You may believe that a kitchen sink is just a sink. It serves a practical purpose, and that’s it. But we’re here to tell you that your washbasin can be a lot more than that. In fact, apart from functionality, it can also enhance your culinary space. In a way that makes your design scheme feel even more luxurious and sophisticated.
And while there are many configuration options to consider from the number of bowls, to mounting styles to sink materials. There is nothing more than a luxury than a marble kitchen sink.
Gorgeous as they may be, natural stone sinks aren’t without their drawbacks. So you want to make sure that you are fully aware of all the pros and cons before making a decision that will impact your kitchen remodel and your bottom line.
Since a marble kitchen sink is much heavier than other types of sinks, it will likely require professional installation, and additional support inside the cabinet. In order to tackle the job yourself, you’d need to be an extremely seasoned. DIYer who feels comfortable with a project of this magnitude and has all of the necessary tools.
One of the nice things about marble sinks is that they come in a variety of styles. For example, you can use a seamlessly integrated sink – just like the one in modern kitchen designs. By Catherine Kwong pictured above – meaning there is no distraction between the marble countertop and the matching sink. Since this option is custom made, and needs to be made from stone blocks, the final price tag will vary depending on the cost of the materials. The size and shape of the basin and table, as well as the overall complexity of the project. Or, you can take the more classic route and opt for an undermount or drop-in style sink. According to Thumbtack, the average cost for installing a stone sink can run between $200 – $800.
Cleaning and Maintenance
Because marble has been used in the kitchen all this time and still survives as a decent material to use in the culinary space today. But how durable is it really? While marble is certainly resistant to heat, it is fairly porous. so it will experience stains, chips, nicks, and scratches if not properly sealed. The moral of the story? Sealing will greatly increase the durability of your marble kitchen sink.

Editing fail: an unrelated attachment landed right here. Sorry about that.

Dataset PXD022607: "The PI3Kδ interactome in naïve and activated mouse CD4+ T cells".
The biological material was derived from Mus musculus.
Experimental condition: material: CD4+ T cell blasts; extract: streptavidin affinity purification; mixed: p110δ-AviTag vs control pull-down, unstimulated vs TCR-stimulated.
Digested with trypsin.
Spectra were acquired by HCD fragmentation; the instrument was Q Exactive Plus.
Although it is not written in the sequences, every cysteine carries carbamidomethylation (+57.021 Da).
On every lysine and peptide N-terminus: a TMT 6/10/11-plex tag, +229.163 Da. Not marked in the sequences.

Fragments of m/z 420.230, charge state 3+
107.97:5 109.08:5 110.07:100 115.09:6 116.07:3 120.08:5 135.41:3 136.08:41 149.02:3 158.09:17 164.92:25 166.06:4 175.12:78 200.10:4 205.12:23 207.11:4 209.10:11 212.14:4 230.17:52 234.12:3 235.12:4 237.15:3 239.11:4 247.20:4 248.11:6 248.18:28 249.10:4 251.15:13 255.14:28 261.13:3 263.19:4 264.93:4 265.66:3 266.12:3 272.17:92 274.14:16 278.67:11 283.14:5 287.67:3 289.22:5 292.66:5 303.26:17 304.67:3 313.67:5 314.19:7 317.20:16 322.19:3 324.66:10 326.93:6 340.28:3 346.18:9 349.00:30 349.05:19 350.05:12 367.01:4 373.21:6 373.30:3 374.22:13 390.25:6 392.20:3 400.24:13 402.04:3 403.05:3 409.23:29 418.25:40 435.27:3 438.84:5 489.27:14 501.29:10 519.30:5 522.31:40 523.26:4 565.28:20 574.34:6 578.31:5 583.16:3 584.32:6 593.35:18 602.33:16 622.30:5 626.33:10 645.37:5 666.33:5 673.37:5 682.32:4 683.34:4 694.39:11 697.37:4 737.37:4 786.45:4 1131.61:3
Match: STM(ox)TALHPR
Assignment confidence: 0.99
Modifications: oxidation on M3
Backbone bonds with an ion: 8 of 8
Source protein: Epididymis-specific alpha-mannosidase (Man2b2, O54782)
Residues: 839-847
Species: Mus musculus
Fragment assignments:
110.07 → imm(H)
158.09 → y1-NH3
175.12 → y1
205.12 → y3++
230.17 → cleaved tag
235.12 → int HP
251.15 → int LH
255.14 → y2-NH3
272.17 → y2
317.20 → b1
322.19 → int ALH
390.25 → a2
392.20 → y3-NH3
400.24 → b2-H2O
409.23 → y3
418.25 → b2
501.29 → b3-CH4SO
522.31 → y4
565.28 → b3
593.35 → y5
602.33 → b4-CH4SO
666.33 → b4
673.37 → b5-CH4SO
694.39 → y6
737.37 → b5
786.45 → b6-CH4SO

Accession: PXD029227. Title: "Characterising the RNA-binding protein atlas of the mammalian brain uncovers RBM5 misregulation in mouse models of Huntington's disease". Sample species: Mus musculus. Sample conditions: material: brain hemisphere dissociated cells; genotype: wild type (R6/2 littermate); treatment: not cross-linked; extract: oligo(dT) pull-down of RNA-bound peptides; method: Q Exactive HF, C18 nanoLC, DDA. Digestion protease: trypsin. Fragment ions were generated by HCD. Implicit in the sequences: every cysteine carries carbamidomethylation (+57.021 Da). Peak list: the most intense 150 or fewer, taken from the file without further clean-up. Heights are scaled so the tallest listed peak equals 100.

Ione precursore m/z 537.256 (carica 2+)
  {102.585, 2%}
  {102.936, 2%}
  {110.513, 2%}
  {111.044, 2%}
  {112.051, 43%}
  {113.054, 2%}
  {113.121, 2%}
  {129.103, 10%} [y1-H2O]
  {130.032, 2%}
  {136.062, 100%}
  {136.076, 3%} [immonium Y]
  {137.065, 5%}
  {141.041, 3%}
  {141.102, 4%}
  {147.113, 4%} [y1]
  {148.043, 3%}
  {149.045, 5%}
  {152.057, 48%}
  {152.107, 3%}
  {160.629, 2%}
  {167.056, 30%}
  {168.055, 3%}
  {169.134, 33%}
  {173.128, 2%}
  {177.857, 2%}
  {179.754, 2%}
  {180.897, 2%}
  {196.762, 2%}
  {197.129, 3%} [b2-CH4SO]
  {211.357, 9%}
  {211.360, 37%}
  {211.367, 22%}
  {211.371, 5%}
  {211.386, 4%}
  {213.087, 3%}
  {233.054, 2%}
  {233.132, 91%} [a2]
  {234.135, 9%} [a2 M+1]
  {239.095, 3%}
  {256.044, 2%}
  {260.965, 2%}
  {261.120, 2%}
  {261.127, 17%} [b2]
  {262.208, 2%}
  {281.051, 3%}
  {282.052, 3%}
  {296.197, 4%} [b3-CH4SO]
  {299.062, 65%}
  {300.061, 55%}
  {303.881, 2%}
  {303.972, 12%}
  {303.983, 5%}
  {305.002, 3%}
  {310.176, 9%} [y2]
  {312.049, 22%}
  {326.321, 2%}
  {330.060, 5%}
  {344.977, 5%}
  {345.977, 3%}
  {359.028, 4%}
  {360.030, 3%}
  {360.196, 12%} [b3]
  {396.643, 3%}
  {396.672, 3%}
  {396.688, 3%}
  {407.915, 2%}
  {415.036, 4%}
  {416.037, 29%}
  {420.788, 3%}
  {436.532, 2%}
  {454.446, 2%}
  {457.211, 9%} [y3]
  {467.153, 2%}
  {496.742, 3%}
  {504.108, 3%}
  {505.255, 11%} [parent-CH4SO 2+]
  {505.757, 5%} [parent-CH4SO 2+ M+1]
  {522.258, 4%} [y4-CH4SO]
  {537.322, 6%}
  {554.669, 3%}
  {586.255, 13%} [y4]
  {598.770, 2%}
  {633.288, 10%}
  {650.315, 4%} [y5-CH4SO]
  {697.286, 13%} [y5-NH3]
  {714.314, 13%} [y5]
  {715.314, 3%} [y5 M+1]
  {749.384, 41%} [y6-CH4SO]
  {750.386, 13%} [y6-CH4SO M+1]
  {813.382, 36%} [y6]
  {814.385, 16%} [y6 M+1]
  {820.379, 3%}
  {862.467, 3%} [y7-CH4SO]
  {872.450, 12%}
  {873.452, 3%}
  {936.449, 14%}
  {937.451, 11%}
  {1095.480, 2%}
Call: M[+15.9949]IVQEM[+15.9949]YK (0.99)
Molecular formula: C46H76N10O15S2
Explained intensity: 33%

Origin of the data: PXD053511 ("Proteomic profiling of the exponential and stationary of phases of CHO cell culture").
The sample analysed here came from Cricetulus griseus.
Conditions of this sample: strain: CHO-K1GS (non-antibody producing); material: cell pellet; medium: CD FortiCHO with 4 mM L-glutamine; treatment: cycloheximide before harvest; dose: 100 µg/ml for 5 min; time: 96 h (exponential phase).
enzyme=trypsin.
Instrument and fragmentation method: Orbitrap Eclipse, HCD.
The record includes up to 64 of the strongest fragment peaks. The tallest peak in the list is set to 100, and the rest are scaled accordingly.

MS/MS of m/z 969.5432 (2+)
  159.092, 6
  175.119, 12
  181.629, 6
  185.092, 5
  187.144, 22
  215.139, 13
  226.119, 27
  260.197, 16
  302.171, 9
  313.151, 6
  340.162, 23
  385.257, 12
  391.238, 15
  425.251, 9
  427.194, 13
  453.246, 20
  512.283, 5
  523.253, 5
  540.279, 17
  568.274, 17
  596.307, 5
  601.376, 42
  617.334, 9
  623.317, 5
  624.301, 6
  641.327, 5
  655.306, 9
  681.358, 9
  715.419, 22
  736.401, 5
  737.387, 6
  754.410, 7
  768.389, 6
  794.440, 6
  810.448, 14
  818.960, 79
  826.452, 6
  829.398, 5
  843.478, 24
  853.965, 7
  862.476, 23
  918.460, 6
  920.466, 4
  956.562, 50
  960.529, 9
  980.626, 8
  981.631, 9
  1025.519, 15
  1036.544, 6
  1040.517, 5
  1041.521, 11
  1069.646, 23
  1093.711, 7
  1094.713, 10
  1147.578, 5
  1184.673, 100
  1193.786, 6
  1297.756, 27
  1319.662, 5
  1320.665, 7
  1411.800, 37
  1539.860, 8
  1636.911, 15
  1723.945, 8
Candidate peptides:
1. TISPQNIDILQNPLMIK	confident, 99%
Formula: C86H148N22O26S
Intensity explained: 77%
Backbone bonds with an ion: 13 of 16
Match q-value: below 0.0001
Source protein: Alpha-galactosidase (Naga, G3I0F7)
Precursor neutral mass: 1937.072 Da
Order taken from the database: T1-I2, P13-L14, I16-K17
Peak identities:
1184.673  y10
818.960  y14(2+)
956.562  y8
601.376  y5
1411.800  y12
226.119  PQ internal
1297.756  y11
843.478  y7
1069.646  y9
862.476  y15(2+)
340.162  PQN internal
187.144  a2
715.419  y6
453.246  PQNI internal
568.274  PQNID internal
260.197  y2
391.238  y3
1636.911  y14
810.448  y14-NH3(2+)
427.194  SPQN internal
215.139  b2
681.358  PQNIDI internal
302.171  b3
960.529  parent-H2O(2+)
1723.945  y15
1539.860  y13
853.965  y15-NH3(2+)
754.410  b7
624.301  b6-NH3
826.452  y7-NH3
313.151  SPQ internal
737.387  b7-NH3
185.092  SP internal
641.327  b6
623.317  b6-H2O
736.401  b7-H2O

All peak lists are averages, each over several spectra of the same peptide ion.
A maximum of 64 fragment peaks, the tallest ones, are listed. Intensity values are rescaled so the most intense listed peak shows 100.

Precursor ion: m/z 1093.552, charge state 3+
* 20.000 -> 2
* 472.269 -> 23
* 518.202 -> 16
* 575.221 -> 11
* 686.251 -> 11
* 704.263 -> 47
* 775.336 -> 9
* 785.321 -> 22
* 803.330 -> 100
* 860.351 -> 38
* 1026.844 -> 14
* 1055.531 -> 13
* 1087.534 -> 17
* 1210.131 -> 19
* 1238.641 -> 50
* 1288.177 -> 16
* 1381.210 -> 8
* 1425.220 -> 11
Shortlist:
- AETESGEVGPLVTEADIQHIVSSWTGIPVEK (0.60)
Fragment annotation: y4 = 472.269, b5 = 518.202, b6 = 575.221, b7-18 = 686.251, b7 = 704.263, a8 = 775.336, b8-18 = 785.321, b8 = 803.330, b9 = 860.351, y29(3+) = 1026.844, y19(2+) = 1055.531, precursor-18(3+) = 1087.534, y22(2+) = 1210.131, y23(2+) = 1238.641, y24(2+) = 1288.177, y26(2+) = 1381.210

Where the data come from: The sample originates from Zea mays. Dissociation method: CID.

Luckily, it’s very easy to keep a marble kitchen sink clean. All you really need for clean-up is a damp cloth and a marble-safe cleaner to wipe up messes, but if you prefer to use soap, make sure it is non-abrasive. Avoid scratchy sponges and acidic substances (such as lemons, vinegar, and wine) that can etch the surface.
You might have guessed just by looking at this striking marble sink showcased in this kitchen by Elizabeth Roberts. Natural stone sinks, made of quartz, granite, slate, or marble, can cost anywhere from $ 1,000- $ 5,000, and this does not include installation fees. Keep in mind that a larger marble sink, such as a double bowl sink, will cost more.
Pros and Cons
Nothing in life is perfect, including marble kitchen sinks. Although we have to say, a gorgeous integrated design with a drainboard is visible in the cab. So, in an effort to make the decision-making process a little easier, we’ve broken down the main pros and cons you should be aware of before you invest in amazing design features.
Pair it with brass
To enhance the luxury factor of your marble kitchen sink, pair it with brass fittings that are sure to add to your kitchen elegance. That’s how deVOL Kitchens made this Carrara marble farmhouse kitchen sink look so well-appointed and head-turning.
Embrace classic visuals
Marble is a classic interior material that has been used for centuries. Why not use natural stone for an understated and elegant feel to your culinary space. For example, Angela and Danielle from Studio Onyx give this culinary design a quiet, traditional touch. Yet beautiful with the help of a marble worktop and a matching, integrated sink to boot.
Consider an apron front sink
While an apron front sink is at the top of many farmhouse enthusiasts’ wish lists, you don’t always have to go with white porcelain. Instead, why not opt for white marble instead? The light blue cabinetry and Victoria bridge faucet are a nice touch and complete the timeless scene.
Anchor the color palette
If there is a predominant veining color seen throughout the marble in your cook space, consider reinforcing that hue with the help of the other features in your space. In this modern kitchen showcased by DSHOP, the black veining seen on the countertops, backsplash, and sink is echoed in the light fixture, faucet, and cabinetry.
Make it stand out from the cabinetry
Displaying distinctive veining, a marble apron front sink is a lovely way to differentiate it from your cabinetry. That’s exactly what Jenny Komenda did in her kitchen, and as a result, her marble sink looks like a showstopper amid a sea of cream-colored cabinets.
Set it apart from the countertops
You can always opt to pair your marble sink with countertops flaunting a different hue — or perhaps a different material entirely. For instance, Renee and Christina of Park and Oak Interior Design partnered this single bowl kitchen sink, flaunting white and gray marble, with black soapstone countertops.